This holiday season, give them the gift of boredom. (Really!)

Mounting scientific evidence shows kids need boredom to function at their highest levels. How fascinating is that?

You want your child to be engaged and stimulated. So it’s no wonder you take their boredom seriously. That you look for ways of “fixing it” with activities or playdates or (easiest of all) technology. That you develop a fear of your children’s boredom, and strive to prevent it at almost any cost.  

Before you know it, you are the Minister for Entertainment – and engaging your child’s imagination has become your portfolio. 

Yet studies of “bored” brains reveal high levels of subliminal activity – so much so that researchers increasingly believe that boredom is to the mind what sleep is to the body: a complex, restorative state in which information is synthesized and new connections wired.

Allowing your kids to experience “the presence of an absence” – whether that means staring out the window in the backseat of the car, making shadow puppets on the wall of a sun-filled bedroom, or idly watching a line of ants on drill parade – is a parental duty you may never have thought about before.  

What does your child really mean when she moans that she is “bored” – or flings the judgment “BORE-ing!” at any life experience that does not involve a wifi signal and an on-off button? 

It’s a tough one, because the term “boredom” has become a catch-all for a bewildering array of emotional states, ranging from confusion to fear to hostility. Here a few fun facts ithat will help you get under the hood of this most common of kid complaints.

  • Did you know that kids who complain that they are “bored” at school or in any other environment may actually be feeling overwhelmed, not under-stimulated? Like the rest of us, kids tend to shut down when they feel out of their depth. Describing their feelings as “boredom” rather than “fear” is a common form of self-protection - and a way of saving face.
  • Boredom is often the glaze we apply to an underlying lack of understanding or insight. Abstract painting, for example, is “boring” to anyone who assumes the purpose of art is to represent the world we recognise. Geometry is “boring” if you never get to the last stage of the proof. 
  • Children’s boredom can quickly develop into a power play. If you’ve ever wondered, a trifle guiltily, if managing your child’s boredom was at some level a control issue - a gauntlet thrown down as a challenge to your parental mettle or even to the quality of your love … well, wonder no more. It is often exactly that. Not in some conniving, conscious sense. But subtly, unconsciously.  

Cricketing legend Sir Don Bradman credited an under-stimulating bush childhood with his astounding skill as a batsman. Hitting a ball with a stick was literally all he did for fun for tens of thousands of hours. Deprivation? Maybe. But just think how a Nintendo Wii might have changed the course of sporting history.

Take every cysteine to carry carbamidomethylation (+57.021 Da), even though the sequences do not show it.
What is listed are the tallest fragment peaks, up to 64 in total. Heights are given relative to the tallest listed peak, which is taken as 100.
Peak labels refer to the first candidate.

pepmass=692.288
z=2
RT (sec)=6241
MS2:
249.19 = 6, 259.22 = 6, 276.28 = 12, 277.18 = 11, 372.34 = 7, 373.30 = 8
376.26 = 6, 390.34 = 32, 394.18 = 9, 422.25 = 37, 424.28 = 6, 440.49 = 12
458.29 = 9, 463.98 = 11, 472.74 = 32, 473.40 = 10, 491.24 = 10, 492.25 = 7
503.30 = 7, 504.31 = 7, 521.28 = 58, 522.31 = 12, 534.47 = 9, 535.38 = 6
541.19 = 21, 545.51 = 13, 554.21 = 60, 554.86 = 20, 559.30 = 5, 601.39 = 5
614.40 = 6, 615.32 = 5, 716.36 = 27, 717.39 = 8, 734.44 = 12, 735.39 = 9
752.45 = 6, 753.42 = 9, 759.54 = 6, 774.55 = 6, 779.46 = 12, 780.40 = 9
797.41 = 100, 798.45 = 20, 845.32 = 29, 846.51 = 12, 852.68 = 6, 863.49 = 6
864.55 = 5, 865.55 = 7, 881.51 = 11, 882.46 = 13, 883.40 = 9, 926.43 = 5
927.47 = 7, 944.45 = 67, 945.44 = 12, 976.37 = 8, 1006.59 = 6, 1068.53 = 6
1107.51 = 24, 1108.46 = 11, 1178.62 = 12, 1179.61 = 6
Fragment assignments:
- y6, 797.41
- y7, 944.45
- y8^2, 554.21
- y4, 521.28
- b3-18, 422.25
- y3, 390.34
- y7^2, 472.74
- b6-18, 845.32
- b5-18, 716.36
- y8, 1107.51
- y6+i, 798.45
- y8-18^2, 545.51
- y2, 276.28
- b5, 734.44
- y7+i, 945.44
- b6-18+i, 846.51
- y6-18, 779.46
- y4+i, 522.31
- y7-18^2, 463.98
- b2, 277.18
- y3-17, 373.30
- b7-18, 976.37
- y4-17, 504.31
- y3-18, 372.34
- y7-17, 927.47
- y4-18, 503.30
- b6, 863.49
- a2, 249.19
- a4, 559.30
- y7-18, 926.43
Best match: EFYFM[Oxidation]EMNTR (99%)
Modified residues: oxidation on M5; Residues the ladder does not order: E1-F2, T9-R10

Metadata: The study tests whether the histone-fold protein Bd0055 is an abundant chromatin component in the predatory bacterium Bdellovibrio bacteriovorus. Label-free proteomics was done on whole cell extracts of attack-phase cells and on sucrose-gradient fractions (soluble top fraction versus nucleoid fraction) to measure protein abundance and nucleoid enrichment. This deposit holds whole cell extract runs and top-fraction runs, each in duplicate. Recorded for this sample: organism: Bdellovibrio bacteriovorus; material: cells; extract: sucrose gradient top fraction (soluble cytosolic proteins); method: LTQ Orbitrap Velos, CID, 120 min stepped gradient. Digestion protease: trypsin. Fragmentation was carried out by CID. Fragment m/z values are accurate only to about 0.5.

• Have you ever noticed that the more “boredom busters” you supply, the lower your child’s threshold seems to go?  It’s like a boredom arms race. As stockpiles of gadgetry, toys, lessons and equipment mount up – so does the threat of annihilation.  It’s not just your kid. It’s all of us. That’s how boredom works.
  • What we dismiss as “doing nothing” or “staring into space” was once esteemed as “reverie.” (The word “boredom” did not enter written English til 1852. And much before the 17th century, there was literally no such experience!) And it is that distinctive type of downtime – a kind of mindful mindlessness - that is especially at risk in the dataclysm of our children’s increasingly hyper-connected lives.

“The capacity to be bored can be a developmental achievement for the child,” says acclaimed British psychotherapist and author Adam Phillips.  “In the muffled, sometimes irritable confusion of boredom the child is reaching to a recurrent sense of emptiness out of which his real desire can crystallize.” Depriving a child of this space – which we dishonor with the off-hand designation “downtime” – is a serious (though understandable) mistake.

Boredom and Transformation

Is it true, as some parents glibly insist, that “there is no such thing as boredom – only boring people?” Admittedly,  it’s a good line. But the science suggests otherwise. Boredom is real. And not only real but potentially really important to our capacity to think and create and achieve mastery.

Like a fallow field, the mind of a “bored” child may seem unproductive – but deep transformations are taking place just below the surface.

Today, our always-connected offspring process more information in a day than previous generations did in a lifetime. In some ways, boredom has never been less of a problem – and more of an opportunity.



Create a space for reverie in your home, with Family Zone - and start your free trial today.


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Topics: Cyber Bullying, Parental Controls, Screen time, Mobile Apps, Excessive Device Usage, Cyber Safety, school holidays, boredom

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